at the base, at the contact with the Akakus Formation. In general this is
a very porous sandstone, slightly cemented and medium to very thick bedded;
some thinner levels are of dark, hard ironstone. Sedimentary structures are
represented by cross-beddings, foresets, laminations and slumping phenomena.
In some cases there are well developed phenomena of overturned cross-bedding
or very dipping beds of sandstones and gravels, probably due to fluvial or
dune deposits. Central part of Jabal Asba (section
4): 53 m of fine to very coarse grained
sandstones, sometimes with irregular beds or lenses of fine conglomerate,
with some thin (l 5-20 cm) very irregular interbeddings of siltstones and
greenish-greysilty shales. The sandstones are generally very thick bedded
and with cross-beddings, overturned cross-beddings, foresets, parallel and
cross-laminations, slumpings, etc. In this sequence there are also dark, hard
beds with abundant ferruginous cement; one of these beds, 30-40 cm thick,
marks the boundary with the overlying Binem Formation. In the
the thickness of the Tadrart is 41 m. The beds of siltstones and silty shales
are more numerous and thicker compared with the above-mentioned sections.
There are thick beds of red and violet-red hard sandstone, with ferruginous
cement, such as usually marks the boundary of this formation with the Binem.
Binem Formation (Middle-Upper Devonian).
The Binem Formation has never been formally described and published. The
type section is located in the Tibesti area, probably in the area of Wadi
Binem-Wadi Ounga. Another suggested reference section in Libya is represented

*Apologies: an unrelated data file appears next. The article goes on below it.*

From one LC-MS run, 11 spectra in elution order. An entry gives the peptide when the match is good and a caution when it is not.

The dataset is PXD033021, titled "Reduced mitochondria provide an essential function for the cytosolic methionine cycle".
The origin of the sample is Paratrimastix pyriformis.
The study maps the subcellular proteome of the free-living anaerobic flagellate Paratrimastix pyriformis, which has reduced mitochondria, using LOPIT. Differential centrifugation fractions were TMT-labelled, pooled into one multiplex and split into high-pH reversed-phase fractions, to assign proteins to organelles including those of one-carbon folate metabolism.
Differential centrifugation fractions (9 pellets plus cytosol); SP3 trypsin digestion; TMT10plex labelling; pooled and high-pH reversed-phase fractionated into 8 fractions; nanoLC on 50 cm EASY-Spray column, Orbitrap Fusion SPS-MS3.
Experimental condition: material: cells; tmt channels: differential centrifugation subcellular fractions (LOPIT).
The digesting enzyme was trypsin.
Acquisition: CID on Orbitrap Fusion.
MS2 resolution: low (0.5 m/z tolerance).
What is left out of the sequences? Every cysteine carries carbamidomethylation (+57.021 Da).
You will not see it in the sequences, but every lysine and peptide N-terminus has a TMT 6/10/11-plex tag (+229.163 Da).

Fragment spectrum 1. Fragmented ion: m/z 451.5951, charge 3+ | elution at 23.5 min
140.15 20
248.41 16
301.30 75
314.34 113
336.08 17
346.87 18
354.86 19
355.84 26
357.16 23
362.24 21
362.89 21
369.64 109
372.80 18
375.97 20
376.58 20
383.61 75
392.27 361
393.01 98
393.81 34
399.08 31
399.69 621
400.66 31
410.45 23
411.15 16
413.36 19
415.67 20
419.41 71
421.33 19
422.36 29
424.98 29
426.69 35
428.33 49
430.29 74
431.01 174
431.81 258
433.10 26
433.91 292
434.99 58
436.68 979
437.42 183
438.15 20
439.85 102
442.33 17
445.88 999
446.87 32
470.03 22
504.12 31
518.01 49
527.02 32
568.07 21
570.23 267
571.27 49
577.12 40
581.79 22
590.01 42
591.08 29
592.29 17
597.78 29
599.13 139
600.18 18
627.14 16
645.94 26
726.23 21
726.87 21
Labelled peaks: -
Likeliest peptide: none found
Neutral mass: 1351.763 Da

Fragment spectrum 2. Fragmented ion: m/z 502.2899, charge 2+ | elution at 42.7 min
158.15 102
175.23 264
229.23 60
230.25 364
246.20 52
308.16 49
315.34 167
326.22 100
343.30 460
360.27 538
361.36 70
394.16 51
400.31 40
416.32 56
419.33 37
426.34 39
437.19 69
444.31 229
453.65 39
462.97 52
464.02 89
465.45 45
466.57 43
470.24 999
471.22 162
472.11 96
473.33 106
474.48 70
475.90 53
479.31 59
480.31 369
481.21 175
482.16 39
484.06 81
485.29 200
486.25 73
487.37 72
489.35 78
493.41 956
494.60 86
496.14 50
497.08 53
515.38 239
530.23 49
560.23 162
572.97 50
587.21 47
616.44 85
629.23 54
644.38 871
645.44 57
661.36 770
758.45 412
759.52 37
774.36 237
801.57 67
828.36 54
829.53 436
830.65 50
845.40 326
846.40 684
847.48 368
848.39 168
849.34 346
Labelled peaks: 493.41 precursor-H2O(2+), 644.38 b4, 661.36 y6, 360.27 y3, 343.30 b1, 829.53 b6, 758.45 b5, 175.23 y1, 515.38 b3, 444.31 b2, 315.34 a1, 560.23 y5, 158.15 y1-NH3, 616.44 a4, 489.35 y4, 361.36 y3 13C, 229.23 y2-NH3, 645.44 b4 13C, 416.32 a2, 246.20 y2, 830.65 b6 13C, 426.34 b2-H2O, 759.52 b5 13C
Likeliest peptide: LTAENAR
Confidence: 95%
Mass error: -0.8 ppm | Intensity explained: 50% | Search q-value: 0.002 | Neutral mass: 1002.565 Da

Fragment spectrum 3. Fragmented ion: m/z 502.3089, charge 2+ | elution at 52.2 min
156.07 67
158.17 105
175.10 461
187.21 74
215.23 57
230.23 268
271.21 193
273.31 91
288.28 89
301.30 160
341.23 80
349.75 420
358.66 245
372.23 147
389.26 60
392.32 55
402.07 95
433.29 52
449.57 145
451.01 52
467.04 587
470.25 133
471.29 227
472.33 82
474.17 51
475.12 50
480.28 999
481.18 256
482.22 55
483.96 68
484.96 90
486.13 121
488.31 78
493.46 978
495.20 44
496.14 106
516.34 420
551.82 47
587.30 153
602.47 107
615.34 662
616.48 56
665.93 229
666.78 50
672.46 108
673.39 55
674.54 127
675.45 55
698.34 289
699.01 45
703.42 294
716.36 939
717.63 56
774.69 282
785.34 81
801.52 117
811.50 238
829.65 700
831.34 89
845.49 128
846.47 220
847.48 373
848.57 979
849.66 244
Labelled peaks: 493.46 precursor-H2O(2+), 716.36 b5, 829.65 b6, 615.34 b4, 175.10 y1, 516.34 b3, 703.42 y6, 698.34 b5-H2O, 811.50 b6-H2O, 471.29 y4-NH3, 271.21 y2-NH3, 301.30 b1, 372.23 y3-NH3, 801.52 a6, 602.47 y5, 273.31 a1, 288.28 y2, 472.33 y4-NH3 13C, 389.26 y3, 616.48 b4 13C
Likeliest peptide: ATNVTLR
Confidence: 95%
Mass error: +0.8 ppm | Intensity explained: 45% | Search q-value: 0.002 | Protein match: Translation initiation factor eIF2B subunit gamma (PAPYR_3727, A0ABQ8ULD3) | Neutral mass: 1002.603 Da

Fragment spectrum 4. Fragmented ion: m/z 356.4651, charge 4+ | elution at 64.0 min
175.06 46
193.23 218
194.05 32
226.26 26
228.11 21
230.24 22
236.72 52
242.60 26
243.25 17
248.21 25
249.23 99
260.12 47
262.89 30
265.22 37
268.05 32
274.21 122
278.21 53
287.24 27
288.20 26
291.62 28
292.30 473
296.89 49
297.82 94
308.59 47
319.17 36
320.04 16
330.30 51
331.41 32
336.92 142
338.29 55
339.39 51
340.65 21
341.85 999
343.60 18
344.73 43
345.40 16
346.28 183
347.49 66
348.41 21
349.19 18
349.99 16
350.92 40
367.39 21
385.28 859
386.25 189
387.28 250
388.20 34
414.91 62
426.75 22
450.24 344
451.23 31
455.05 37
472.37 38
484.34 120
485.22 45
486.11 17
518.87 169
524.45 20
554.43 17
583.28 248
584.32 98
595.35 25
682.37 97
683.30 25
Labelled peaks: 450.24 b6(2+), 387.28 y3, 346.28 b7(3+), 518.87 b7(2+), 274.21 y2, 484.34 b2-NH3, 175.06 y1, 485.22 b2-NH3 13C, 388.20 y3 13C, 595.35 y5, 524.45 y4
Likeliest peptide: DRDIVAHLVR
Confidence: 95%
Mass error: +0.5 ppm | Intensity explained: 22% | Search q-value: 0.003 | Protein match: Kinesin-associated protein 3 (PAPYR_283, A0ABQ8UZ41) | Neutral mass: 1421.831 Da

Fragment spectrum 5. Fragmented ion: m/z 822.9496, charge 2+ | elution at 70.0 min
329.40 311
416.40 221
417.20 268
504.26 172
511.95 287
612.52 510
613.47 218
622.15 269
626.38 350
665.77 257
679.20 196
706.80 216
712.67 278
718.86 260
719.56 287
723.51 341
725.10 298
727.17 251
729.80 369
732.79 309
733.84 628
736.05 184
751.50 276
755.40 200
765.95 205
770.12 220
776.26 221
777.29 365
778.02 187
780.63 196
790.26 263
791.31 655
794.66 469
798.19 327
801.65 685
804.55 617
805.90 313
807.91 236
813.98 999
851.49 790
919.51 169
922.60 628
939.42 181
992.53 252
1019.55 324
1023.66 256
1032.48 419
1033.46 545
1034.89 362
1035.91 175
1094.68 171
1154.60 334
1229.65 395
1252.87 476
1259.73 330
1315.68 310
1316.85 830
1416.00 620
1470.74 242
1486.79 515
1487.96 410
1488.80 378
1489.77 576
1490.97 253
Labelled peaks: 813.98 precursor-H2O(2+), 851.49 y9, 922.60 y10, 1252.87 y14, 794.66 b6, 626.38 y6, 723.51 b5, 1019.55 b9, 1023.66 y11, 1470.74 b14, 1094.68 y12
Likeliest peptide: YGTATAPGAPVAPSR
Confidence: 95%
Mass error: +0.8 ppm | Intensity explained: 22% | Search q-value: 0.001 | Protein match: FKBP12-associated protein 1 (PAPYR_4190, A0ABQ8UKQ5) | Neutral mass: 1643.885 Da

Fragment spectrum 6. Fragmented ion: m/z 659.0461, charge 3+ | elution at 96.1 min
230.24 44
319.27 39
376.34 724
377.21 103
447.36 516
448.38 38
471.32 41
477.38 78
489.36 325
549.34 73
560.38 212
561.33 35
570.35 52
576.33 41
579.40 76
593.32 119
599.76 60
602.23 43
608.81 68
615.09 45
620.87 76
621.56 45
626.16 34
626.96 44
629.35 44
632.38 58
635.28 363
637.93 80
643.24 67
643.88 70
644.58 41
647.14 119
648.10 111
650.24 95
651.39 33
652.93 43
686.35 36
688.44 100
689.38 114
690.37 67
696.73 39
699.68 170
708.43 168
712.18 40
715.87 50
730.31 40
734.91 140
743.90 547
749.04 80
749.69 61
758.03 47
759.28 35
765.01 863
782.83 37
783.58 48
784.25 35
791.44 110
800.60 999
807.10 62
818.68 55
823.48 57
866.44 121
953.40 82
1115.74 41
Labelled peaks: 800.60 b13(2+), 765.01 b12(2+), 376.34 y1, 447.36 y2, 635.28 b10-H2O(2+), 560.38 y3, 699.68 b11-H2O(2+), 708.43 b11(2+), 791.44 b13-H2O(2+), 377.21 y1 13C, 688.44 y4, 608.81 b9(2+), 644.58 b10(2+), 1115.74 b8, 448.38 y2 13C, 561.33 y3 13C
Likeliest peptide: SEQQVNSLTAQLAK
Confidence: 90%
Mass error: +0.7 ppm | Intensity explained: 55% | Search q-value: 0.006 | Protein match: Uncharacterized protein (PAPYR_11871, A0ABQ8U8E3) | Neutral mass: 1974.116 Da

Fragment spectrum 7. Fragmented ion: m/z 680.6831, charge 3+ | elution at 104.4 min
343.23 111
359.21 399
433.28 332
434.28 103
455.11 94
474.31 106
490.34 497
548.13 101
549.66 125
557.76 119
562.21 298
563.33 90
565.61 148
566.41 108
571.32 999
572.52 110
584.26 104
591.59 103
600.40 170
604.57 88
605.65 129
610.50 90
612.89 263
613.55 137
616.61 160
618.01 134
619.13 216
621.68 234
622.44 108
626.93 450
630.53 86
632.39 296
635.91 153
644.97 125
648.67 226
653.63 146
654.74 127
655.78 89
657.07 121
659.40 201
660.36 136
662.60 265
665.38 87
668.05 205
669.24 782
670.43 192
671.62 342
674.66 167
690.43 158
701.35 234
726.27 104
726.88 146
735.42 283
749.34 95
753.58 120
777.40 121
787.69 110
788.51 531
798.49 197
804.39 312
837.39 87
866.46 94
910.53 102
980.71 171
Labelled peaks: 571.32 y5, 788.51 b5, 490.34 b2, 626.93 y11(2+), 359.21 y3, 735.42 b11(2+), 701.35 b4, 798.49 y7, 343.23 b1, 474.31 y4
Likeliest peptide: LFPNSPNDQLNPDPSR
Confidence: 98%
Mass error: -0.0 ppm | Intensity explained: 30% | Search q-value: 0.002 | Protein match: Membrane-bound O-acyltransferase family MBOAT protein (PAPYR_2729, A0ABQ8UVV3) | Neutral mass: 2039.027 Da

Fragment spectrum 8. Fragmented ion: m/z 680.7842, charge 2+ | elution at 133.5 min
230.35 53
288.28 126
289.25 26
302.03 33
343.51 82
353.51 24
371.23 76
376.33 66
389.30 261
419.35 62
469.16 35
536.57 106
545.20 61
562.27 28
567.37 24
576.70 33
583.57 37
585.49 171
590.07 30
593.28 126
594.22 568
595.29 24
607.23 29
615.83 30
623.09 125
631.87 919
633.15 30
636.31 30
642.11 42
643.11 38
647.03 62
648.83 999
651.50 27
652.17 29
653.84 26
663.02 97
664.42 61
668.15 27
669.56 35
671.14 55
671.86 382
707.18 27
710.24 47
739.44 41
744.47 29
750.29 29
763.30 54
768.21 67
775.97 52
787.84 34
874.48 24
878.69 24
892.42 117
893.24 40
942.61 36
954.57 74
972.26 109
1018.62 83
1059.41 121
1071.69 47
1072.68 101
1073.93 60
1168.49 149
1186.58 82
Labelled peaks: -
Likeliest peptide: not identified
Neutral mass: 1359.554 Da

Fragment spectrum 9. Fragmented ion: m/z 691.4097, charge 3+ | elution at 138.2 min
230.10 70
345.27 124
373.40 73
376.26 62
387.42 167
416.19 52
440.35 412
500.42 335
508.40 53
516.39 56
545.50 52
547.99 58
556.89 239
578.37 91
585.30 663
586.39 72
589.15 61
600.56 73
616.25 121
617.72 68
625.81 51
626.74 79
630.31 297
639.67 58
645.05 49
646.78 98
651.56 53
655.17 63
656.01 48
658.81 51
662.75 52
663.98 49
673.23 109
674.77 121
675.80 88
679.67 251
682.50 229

by coordinates 21°52'08"N and 19°44'10"E.
In the Jabal Qardah (section
10), the greatest thickness of Binem
Formation was measured (160 m). As already stated for this section the Akakus
is unconformably overlain by multicoloured (whitish, pale grey, purple, etc.),
fine-grained sandstones, generally cemented, with some very thin beds of reddish
hard siltstone, with ferruginous cement and sometimes with abundant Zoophycus.
At the top, the section is formed of sandstones as above, sometimes only slightly
cemented, with some interbeddings of siltstone and silty shales and thin beds,
or crusts, of hard, red-purple siltstones. Beds with abundant Zoophycus
(their size varying from a few cm up to 20 cm) and a few other fossil traces
are common. A wide sandy plain separates the top of this formation from the
first outcrops of Continental Mesozoic.
Another outcrop of Binem sandstones lies 20 km N of Jabal Qardah (section
9); 31 m are exposed but it was not
possible to see the lower and upper boundaries of the formation. At Jabal
Asba this formation is well exposed and more complete. In the southern